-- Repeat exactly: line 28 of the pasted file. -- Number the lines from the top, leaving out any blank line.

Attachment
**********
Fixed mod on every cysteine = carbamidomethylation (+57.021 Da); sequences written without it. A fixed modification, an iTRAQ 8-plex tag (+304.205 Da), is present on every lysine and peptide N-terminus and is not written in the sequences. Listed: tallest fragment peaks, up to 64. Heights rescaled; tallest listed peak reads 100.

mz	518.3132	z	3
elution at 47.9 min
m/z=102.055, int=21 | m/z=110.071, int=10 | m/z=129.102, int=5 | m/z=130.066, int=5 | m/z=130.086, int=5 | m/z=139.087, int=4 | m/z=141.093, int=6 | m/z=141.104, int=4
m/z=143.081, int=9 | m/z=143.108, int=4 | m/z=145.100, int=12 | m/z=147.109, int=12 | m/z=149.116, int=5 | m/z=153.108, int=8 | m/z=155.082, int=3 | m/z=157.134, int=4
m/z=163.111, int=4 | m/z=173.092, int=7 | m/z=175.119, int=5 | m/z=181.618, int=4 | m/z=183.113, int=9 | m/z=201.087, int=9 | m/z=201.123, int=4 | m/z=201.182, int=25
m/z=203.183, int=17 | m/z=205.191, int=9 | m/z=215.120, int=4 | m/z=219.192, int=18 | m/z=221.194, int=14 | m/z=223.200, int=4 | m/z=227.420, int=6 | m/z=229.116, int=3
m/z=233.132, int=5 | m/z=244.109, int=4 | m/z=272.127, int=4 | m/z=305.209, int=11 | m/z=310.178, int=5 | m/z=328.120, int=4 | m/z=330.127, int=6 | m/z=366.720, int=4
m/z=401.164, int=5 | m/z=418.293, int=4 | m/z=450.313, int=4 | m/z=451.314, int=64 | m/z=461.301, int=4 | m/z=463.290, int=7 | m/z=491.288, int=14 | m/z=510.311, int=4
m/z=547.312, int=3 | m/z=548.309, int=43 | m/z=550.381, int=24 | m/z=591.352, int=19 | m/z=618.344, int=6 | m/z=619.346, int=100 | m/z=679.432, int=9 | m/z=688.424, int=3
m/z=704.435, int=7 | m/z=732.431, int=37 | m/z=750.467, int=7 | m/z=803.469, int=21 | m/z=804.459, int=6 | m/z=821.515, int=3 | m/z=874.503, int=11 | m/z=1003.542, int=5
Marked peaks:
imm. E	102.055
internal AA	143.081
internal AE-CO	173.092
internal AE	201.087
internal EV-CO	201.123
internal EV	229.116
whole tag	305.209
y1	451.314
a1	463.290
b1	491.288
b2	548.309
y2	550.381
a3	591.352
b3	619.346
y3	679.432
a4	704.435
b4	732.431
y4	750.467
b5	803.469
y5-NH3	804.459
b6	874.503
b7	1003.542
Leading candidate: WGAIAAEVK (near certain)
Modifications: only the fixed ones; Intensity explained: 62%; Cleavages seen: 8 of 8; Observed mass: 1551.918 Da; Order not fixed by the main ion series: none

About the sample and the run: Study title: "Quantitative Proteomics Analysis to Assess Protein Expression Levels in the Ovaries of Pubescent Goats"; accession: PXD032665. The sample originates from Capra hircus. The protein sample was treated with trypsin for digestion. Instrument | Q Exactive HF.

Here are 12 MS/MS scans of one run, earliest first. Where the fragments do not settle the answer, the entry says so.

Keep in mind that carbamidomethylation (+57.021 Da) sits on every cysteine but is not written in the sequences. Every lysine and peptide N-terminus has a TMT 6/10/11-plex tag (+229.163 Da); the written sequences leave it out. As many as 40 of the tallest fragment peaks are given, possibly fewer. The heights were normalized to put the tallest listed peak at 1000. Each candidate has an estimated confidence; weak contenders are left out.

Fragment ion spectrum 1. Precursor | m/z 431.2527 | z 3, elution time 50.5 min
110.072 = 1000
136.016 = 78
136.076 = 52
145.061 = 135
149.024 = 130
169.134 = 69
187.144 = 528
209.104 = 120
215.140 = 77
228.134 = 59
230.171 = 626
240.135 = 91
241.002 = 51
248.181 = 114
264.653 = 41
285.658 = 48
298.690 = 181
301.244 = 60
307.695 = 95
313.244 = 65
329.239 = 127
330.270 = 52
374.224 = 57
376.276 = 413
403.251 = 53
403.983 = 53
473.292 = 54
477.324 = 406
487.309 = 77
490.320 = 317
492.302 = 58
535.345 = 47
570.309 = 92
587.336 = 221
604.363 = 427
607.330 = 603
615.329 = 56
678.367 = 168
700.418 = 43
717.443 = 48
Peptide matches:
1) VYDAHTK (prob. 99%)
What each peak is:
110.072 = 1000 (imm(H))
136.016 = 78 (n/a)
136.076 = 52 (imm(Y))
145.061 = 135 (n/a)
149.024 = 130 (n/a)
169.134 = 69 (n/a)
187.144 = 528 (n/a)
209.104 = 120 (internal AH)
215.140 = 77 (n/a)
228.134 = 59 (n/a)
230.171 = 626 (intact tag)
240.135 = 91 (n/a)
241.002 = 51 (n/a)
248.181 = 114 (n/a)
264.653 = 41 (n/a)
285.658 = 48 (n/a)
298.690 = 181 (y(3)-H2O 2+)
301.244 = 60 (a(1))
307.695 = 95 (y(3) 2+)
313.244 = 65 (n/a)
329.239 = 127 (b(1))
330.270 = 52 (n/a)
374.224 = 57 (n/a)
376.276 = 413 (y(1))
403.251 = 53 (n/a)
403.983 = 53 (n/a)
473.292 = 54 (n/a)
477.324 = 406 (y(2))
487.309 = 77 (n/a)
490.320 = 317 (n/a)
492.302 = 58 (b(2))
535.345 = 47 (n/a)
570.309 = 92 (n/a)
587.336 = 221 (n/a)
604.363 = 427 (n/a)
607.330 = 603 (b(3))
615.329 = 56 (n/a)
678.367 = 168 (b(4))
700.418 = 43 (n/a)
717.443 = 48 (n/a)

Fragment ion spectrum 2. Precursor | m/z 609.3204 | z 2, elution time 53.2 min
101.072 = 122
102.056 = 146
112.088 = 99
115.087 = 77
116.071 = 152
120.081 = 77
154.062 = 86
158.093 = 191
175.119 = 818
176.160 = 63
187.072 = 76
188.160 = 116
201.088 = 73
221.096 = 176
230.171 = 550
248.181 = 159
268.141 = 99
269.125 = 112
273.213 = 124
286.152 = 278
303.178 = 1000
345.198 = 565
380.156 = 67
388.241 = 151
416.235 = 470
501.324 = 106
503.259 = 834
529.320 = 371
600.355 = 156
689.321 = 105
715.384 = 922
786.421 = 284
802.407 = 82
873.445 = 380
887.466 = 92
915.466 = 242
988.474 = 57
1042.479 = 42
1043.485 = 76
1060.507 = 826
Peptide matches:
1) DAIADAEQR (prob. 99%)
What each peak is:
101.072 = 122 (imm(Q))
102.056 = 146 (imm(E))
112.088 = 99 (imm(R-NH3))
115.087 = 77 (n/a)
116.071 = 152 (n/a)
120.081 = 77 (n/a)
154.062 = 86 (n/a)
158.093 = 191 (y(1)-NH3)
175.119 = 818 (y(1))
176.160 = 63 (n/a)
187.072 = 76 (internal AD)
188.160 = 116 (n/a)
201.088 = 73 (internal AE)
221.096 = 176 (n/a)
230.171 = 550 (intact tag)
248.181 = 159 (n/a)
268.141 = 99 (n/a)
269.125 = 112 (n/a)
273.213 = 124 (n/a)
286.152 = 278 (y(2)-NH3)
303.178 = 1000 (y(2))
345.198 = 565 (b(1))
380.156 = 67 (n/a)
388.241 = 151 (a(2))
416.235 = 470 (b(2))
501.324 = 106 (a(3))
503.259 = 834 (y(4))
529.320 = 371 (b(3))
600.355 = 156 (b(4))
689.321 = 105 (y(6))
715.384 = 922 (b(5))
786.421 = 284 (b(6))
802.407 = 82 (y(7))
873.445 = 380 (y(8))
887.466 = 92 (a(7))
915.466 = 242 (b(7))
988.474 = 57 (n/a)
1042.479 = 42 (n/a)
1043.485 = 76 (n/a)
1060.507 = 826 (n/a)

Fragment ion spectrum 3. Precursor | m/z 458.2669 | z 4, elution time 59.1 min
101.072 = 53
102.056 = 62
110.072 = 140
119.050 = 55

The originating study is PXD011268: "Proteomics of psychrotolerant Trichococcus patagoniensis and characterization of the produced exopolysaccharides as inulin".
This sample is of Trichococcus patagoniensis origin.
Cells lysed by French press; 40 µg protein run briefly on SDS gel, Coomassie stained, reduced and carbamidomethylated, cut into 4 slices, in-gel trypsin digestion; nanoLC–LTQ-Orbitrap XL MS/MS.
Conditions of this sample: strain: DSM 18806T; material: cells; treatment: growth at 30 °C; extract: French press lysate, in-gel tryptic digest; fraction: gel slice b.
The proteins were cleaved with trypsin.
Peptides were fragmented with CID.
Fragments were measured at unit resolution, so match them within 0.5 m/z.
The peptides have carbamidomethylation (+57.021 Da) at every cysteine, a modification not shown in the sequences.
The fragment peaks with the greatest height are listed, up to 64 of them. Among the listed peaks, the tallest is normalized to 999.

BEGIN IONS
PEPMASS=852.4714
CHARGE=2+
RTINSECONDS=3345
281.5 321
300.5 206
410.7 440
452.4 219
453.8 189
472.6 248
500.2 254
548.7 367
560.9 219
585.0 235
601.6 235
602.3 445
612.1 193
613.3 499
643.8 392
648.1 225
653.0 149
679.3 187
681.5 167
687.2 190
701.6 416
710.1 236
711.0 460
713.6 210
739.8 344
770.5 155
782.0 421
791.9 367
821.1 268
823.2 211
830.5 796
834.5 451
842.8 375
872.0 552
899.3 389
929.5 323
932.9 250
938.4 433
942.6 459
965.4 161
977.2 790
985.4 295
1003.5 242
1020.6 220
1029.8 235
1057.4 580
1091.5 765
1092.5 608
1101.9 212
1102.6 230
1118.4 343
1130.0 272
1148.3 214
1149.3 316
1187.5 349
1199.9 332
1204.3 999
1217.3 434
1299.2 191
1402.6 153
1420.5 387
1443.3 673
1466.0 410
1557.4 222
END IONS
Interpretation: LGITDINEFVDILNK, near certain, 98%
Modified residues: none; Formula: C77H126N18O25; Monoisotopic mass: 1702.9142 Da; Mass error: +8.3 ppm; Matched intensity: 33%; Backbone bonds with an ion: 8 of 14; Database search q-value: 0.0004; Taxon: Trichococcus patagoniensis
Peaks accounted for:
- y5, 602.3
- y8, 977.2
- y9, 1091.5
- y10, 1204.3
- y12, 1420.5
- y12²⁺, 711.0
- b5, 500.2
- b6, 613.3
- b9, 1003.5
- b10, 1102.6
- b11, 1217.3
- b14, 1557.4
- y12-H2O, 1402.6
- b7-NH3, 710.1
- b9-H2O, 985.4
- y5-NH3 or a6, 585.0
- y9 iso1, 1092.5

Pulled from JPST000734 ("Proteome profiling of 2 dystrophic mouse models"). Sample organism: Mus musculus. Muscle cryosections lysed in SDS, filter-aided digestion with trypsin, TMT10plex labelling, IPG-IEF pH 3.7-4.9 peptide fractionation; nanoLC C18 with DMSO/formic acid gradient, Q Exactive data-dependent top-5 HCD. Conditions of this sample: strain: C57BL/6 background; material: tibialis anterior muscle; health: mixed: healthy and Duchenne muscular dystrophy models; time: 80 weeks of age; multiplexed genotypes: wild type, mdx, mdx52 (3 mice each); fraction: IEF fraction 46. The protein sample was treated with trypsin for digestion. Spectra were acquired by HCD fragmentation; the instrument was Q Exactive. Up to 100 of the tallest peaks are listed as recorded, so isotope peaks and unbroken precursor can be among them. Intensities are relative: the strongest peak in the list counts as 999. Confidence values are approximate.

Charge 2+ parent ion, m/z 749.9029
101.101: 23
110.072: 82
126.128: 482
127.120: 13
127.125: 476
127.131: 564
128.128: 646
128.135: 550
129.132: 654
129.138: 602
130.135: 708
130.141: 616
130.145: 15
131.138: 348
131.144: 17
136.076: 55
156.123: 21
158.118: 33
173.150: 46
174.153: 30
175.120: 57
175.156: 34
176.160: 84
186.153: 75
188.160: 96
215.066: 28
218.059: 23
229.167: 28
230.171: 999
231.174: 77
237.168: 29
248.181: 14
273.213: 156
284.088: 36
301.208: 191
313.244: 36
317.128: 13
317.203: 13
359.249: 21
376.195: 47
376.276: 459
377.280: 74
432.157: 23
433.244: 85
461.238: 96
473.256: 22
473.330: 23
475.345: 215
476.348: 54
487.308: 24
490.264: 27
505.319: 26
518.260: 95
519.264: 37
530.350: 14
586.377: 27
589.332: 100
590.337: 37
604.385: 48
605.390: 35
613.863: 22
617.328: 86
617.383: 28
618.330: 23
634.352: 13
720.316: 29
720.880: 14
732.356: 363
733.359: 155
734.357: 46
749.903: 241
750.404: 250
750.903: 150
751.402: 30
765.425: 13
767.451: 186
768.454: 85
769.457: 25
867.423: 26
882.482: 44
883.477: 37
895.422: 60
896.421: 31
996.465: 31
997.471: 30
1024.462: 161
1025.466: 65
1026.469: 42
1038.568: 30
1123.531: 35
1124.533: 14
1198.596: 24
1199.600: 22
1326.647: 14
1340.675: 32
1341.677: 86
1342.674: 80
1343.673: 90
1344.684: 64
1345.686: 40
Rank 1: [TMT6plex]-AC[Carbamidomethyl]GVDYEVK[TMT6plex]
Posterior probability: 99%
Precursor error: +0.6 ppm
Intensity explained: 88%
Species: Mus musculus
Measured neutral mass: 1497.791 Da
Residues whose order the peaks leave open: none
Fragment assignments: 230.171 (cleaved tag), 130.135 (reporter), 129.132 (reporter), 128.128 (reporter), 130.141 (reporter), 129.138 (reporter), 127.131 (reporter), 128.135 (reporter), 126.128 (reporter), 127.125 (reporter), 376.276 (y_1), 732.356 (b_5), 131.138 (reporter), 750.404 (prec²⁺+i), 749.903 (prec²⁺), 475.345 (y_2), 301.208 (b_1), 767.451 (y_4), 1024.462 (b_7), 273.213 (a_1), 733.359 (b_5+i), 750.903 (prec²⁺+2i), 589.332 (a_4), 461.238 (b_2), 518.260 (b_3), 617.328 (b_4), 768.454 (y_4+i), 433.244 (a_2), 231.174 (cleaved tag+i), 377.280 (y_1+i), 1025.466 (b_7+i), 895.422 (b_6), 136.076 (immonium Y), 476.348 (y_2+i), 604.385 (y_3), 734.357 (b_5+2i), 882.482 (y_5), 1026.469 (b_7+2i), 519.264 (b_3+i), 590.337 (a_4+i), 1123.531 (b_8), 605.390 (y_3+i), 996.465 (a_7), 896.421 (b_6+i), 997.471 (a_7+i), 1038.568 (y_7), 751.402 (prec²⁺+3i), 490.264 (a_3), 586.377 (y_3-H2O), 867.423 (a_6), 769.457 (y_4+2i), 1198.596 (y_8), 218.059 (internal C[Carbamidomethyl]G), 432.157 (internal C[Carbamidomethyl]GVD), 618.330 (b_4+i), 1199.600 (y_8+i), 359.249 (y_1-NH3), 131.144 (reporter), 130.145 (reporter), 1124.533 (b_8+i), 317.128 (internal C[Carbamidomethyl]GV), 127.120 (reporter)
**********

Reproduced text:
a4	704.435